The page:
Posts Tagged ‘Tony Blair’
A couple of readers have asked about the fate of our hens when their days of egg-laying are over. The answer is that they are moved into what we call our retirement runs. Our reasoning is that they have served us well and we must return the favour. Hens often live for up to four years after their productive days are over and, like us, their energy levels diminish as each year passes. The result is that they are no trouble and live happily given a regular supply of corn and water. Unlike we mortals, they are not at the mercy of such as British Gas!
For that they should think their lucky avian stars. So obscenely high have Britian’s biggest energy supplier’s profits become that even they have felt shamed into announcing a price freeze for the forseeable future. In October prices were increased yet again, this time by 6%. Then came a fiercely cold winter and, hey presto, up went the profits and top executive salaries. Whilst the feeze is welcome news for the long suffering 10 million customers, it does throw into considerable doubt all the claims about tight margins. This looks like a desperate attempt to save face because of the public backlash.
But for us codgers the big news of the day is the publication of the latest Guardian/ICM poll. There has been a further dramatic rise in support for Ukip, the greatest shift since the creation of the SDP back in 1981. Ukip’s share of the ‘vote’ has risen to 18% and all three main parties have suffered losses. At 11% the Lib Dems have all but vanished, and the Conservatives have dropped to 28%. Labour still holds the lead but has fallen to 34%, a poor performance given the general impression of a failing economic policy and a coalition coming apart at the seams.
The statistics point to an inexorable rise in the popularity of Ukip, but it is the analysis of the reasons for that that will have sent shivers down many a minister or shadow minister’s spine this morning. A surge of Euroscepticism would seem the obvious explanation and our dear leader is turning cartwheels in his attempt to placate the large slice of the Tory party that is demanding an early referendum. Even the ardent Euro fans of the Labour and Lib Dem camps are attempting to climb on the fence on the matter of rule by Brussels.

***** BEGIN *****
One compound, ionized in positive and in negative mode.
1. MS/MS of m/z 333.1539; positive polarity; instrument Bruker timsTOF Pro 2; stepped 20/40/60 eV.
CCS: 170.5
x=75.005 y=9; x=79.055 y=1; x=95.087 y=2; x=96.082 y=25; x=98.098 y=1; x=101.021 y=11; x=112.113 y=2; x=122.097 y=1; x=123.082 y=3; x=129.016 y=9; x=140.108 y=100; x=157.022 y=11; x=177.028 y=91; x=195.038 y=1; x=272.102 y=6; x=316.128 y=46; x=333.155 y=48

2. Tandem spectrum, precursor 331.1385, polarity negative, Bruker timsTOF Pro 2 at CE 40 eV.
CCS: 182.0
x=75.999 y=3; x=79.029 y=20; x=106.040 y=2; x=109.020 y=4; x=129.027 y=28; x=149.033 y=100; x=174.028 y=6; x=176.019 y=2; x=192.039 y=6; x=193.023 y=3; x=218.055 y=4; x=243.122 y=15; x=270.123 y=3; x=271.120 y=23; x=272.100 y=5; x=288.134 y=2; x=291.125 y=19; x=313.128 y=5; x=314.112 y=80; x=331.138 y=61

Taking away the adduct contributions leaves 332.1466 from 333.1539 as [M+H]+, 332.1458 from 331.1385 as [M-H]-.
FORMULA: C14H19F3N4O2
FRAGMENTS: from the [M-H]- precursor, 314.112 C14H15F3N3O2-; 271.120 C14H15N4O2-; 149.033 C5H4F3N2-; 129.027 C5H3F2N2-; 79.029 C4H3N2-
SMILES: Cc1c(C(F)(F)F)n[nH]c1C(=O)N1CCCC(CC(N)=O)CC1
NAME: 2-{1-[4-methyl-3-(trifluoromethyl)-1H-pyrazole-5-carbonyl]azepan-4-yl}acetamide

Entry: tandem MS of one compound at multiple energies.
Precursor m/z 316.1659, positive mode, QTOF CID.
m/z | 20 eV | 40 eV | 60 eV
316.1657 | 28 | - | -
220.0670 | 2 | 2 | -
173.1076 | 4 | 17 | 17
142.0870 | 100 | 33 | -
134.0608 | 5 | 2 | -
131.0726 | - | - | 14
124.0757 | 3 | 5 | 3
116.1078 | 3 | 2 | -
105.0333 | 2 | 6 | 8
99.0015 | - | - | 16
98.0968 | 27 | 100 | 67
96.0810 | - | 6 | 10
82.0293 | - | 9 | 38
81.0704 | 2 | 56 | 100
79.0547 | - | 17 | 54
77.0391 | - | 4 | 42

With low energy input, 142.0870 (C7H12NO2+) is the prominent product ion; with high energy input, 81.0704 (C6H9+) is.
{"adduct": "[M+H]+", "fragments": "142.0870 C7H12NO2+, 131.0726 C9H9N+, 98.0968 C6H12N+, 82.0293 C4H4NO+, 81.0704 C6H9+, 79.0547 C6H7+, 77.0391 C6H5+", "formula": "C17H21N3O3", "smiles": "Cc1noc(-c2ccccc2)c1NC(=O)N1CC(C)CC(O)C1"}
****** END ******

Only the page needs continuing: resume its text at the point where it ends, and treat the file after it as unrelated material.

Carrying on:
But whilst there is some evidence that the new Ukip followers would like a say on Europe there is no sense of urgency or priority. Everything points to an escalating disgruntlement about a political class perceived as hopelessly out of touch. Nowhere is this more evident than in the ratings given to the various leaders.
Ed Miliband gets the thumbs down from 76% of would-be Ukip voters. David Cameron is almost as unpopular at 68%, and 55% believe that the Cameron/Clegg partnership is bad for Britain. Against this sort of competition it is not hard to shine and Nigel Farage does just that with a positive rating of 40%.
Perhaps most significant of all is the sense of disconnection between former members of the English Tory tribe and its current leadership. Many former Conservatives miss the demotic straight-talking of your Thatchers and Tebbits. They sense not just that Cameron and Osborne have no understanding of the daily grind but that they are made from the same stuff as Tony Blair, whom they hate, metropolitan and superficial.
And Labour’s travails are partly of a piece with those of the Tories, and come down to a sense that Labour politicians have become uncoupled from their voters. Despite Ed Miliband’s efforts, soap box and all, this does not look like a breach that is likely to be quickly healed.
It is the revelation that the Ukip surge is not just about Europe that should worry the political establishment. They can, and undoubtedly will, produce all sorts of promises to douse that fire, but dealing with what is clearly now a deeply rooted mistrust of established career politicians is a far more difficult proposition.
If this trend continues Ukip will rock the cosy political show to its very foundations. Gone for ever could be the cosy Buggins-turn of Tory and Labour, coalitions will become the new order. The present incumbants will comfort themselves that under our first-past-the -post system it is entirely possible for Ukip to take a third of the vote yet win no seats, but does anyone seriously believe that such a system could survive in a democracy?
It is all beginning to sound in line with Bob Dylan’s protest classic The Times they are a-Changin’: The line it is drawn/The curse it is cast/The slow one will later be fast…The order is/ Rapidly fadin’.
It certainly appears to be!
THOUGHT FOR TODAY; ”The Tory party which was once anti-Powell is now becoming close to Powellite”…Gordon Brown, in Scotland yesterday.